The Ure Museum: The Nine Lives of A Mummified Cat’s Head

By Dr. Claudina Romero Mayorga, November 2020.

This year’s edition of Heritage Open Days (11-20 September) at the Ure Museum was a bit different. For the annual HOD we would normally host a talk and open the museum on a Saturday with free activities for families, but the pandemic forced us to step up and go virtual. What could we offer to attract people back to their computer screens during a time when families had already been online for 6 months!?

Since the theme for this year was “hidden nature” we chose to focus on the mummified cat’s head that is spending its afterlife in one of our cases. Our staff and some colleagues in the Department of Classics created a series of short videos under the title “The 9 lives of the Ure Museum’s cat’s head”. Each life of the cat – and each day of the festival – would be devoted to discovering a specific aspect of our feline. After all, the internet loves cats.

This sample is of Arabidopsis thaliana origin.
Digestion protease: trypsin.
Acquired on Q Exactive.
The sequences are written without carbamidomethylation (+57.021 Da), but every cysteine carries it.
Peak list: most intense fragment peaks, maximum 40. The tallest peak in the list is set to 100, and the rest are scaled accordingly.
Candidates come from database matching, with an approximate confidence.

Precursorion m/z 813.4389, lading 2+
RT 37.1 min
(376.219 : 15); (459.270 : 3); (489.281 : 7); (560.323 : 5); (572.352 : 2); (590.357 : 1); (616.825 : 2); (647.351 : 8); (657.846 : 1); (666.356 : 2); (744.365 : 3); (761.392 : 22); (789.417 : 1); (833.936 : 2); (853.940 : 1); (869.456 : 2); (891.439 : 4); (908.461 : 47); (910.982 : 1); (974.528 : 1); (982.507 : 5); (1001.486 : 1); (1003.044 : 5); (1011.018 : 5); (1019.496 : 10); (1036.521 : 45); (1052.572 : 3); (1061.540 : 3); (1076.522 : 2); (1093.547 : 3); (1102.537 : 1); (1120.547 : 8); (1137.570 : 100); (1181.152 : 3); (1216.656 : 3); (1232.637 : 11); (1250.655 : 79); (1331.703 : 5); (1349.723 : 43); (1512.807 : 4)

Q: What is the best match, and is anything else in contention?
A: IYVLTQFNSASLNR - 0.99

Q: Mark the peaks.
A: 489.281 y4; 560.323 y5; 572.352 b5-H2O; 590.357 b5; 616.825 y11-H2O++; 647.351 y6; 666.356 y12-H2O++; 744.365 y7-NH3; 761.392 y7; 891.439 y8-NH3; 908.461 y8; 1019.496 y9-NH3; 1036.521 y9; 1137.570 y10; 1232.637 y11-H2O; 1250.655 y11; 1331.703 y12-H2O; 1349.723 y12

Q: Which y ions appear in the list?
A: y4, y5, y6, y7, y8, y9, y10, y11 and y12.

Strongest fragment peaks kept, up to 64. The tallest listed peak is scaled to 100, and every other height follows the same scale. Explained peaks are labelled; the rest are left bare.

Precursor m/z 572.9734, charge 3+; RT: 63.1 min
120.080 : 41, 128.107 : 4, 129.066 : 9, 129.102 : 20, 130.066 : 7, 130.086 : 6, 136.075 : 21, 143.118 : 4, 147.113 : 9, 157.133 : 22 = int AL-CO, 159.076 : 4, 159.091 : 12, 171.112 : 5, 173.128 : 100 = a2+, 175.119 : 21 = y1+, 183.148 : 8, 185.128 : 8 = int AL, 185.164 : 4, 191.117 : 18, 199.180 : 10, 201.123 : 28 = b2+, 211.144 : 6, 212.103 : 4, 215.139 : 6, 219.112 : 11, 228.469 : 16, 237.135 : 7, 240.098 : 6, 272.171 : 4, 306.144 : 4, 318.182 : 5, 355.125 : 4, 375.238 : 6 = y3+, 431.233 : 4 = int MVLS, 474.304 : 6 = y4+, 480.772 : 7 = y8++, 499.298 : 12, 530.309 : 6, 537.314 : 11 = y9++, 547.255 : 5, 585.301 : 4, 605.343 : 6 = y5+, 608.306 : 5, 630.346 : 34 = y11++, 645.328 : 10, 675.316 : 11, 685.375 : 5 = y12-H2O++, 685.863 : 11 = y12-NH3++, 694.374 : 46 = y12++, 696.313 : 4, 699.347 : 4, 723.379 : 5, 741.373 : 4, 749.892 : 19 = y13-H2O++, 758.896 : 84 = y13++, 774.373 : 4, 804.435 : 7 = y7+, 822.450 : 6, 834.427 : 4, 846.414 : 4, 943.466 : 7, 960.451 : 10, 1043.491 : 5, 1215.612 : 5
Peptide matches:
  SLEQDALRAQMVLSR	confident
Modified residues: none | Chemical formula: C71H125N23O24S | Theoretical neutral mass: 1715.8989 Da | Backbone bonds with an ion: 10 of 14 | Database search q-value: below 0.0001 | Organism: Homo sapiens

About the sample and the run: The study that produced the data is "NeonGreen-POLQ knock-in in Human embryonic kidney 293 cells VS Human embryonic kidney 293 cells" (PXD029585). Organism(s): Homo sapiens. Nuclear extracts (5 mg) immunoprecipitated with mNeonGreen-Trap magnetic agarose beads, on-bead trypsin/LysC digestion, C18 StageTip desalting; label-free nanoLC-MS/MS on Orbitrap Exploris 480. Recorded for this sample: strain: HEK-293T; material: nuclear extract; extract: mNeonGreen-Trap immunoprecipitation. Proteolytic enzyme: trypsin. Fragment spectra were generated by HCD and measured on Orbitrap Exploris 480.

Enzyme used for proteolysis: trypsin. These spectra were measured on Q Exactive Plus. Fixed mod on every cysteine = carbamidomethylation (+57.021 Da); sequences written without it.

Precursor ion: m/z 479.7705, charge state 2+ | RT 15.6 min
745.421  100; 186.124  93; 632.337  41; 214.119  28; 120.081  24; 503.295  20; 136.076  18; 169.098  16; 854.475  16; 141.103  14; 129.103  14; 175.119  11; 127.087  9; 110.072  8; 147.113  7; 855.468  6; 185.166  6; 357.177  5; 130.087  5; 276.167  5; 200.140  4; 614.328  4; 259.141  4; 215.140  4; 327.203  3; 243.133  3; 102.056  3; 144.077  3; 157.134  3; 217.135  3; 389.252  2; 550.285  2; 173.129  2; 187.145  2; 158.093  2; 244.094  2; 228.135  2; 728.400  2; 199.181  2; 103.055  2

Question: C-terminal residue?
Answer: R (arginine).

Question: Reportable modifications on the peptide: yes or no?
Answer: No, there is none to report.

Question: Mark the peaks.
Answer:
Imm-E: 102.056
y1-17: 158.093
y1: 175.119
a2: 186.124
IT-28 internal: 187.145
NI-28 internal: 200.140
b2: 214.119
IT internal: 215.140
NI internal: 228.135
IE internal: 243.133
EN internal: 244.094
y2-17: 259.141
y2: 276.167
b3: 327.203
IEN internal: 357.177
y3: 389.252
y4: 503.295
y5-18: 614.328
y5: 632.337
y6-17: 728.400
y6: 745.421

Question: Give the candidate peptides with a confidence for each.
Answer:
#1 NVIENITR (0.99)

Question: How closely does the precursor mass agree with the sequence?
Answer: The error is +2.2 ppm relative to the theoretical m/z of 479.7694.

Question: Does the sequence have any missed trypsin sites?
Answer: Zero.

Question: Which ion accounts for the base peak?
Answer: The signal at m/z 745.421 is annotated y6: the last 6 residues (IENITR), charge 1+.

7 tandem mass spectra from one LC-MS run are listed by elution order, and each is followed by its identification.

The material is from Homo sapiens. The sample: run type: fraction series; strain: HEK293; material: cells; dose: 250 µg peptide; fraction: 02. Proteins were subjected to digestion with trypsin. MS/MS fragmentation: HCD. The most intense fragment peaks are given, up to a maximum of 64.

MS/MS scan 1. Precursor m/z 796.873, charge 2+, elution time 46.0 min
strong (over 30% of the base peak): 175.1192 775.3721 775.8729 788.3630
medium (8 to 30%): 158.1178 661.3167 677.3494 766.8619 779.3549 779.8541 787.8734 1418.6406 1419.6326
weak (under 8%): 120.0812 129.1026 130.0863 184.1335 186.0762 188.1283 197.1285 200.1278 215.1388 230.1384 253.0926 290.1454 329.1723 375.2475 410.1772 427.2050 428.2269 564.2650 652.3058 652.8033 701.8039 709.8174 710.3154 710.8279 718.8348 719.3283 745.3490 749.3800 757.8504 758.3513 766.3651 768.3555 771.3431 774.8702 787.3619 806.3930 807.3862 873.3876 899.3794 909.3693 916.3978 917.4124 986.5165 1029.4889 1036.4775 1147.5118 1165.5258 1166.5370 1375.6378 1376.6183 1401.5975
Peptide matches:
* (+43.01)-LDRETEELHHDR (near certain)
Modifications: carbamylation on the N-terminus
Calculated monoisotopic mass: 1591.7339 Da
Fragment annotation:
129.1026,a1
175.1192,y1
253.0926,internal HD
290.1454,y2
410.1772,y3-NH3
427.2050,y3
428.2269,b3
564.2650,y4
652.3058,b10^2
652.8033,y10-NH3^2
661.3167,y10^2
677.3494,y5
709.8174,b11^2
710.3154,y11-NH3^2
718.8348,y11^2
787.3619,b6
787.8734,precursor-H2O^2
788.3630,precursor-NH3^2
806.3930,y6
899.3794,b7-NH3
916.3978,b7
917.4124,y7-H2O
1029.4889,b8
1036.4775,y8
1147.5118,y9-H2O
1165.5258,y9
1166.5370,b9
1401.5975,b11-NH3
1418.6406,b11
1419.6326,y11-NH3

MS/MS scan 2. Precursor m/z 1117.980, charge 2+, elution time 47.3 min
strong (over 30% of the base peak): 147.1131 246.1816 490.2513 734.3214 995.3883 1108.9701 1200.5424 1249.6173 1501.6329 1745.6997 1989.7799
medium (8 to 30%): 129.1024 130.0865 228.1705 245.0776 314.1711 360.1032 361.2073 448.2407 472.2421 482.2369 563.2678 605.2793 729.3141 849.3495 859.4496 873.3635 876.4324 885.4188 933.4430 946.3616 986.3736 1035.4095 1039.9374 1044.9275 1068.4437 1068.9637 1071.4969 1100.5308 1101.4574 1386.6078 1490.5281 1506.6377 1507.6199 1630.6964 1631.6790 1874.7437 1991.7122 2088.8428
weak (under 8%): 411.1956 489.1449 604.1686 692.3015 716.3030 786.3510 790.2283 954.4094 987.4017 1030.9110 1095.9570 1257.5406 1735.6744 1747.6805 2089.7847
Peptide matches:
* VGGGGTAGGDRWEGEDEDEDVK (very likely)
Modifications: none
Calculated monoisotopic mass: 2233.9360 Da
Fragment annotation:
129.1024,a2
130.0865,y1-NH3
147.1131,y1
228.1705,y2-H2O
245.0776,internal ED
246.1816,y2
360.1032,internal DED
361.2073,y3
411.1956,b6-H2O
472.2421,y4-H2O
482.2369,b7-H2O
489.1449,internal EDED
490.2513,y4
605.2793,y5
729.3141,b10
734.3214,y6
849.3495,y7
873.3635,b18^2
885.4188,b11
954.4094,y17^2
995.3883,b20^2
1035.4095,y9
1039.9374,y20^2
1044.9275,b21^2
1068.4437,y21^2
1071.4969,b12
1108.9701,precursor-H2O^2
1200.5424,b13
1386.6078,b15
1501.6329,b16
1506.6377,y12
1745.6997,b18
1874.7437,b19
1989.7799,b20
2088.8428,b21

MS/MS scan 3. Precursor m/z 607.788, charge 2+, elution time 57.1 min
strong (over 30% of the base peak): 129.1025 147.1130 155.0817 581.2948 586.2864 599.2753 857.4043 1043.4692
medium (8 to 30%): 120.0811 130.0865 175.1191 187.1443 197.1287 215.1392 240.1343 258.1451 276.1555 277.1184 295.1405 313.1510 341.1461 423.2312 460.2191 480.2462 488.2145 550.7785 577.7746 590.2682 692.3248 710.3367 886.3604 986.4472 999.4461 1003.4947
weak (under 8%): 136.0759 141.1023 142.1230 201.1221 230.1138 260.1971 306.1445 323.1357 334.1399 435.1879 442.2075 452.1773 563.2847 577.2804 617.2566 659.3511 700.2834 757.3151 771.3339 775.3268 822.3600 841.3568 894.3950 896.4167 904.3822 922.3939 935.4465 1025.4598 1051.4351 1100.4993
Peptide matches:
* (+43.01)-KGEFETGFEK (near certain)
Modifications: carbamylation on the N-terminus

Dr Hana Navratilova started with Bastet and the wide range of powers that this Egyptian goddess displayed. Prof. Ian Rutherford then offered a refreshing and honest point of view: what we know–and don’t—about the ancient Egyptian custom of sacrificing cats. Dr Claudina Romero Mayorga gave us a gory insight into the mummification process and a step by step guide to mummifying a sardine (and to keep our cat well fed in the afterlife). Prof. Rachel Mairs provided us with an eco-friendly vision of ancient Egypt by focusing on how papyri were recycled into cartonnage.